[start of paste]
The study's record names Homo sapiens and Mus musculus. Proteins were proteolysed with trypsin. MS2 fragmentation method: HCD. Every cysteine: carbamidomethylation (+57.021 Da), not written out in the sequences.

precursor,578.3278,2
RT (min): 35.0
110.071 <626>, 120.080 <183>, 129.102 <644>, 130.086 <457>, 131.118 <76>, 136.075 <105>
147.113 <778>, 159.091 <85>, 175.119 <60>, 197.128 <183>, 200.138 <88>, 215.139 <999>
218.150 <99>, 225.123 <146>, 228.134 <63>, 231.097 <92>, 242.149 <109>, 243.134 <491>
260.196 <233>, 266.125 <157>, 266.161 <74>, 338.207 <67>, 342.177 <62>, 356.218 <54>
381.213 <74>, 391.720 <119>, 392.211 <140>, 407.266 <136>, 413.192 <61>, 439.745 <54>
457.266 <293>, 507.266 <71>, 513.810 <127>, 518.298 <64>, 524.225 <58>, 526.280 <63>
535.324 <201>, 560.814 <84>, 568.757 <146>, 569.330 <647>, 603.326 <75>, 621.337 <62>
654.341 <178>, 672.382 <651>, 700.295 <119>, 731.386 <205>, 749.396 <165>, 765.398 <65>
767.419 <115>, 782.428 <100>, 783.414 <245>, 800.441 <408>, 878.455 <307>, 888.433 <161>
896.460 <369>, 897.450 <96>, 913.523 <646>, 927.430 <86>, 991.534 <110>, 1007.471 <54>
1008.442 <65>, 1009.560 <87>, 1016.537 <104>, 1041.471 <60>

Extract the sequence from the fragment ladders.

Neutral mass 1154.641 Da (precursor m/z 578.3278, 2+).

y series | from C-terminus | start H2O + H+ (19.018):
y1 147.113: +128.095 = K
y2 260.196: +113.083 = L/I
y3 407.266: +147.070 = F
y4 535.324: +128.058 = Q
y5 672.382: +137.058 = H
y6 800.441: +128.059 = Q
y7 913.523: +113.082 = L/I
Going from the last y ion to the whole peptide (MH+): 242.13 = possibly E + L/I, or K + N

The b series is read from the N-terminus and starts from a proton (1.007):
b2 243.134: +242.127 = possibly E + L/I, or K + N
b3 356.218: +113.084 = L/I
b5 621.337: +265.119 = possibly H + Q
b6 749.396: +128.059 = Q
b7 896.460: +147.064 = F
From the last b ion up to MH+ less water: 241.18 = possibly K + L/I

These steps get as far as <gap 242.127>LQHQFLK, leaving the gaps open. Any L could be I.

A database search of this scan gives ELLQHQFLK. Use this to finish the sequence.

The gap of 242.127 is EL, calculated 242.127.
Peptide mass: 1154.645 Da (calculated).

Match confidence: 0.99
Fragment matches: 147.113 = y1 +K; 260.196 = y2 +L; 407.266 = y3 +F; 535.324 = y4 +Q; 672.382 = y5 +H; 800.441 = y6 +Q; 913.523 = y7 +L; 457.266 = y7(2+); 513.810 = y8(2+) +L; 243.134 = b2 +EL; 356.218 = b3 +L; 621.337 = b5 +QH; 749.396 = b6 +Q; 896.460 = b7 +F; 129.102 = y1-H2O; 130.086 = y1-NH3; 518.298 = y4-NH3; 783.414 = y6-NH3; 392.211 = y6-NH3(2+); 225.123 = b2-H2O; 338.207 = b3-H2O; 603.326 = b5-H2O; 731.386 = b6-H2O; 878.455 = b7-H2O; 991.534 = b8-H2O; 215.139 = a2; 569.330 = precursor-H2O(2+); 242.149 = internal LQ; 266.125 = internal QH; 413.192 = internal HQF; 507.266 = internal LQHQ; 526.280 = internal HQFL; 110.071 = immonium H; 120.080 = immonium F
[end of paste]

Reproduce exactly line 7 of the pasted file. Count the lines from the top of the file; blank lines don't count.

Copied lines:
260.196 <233>, 266.125 <157>, 266.161 <74>, 338.207 <67>, 342.177 <62>, 356.218 <54>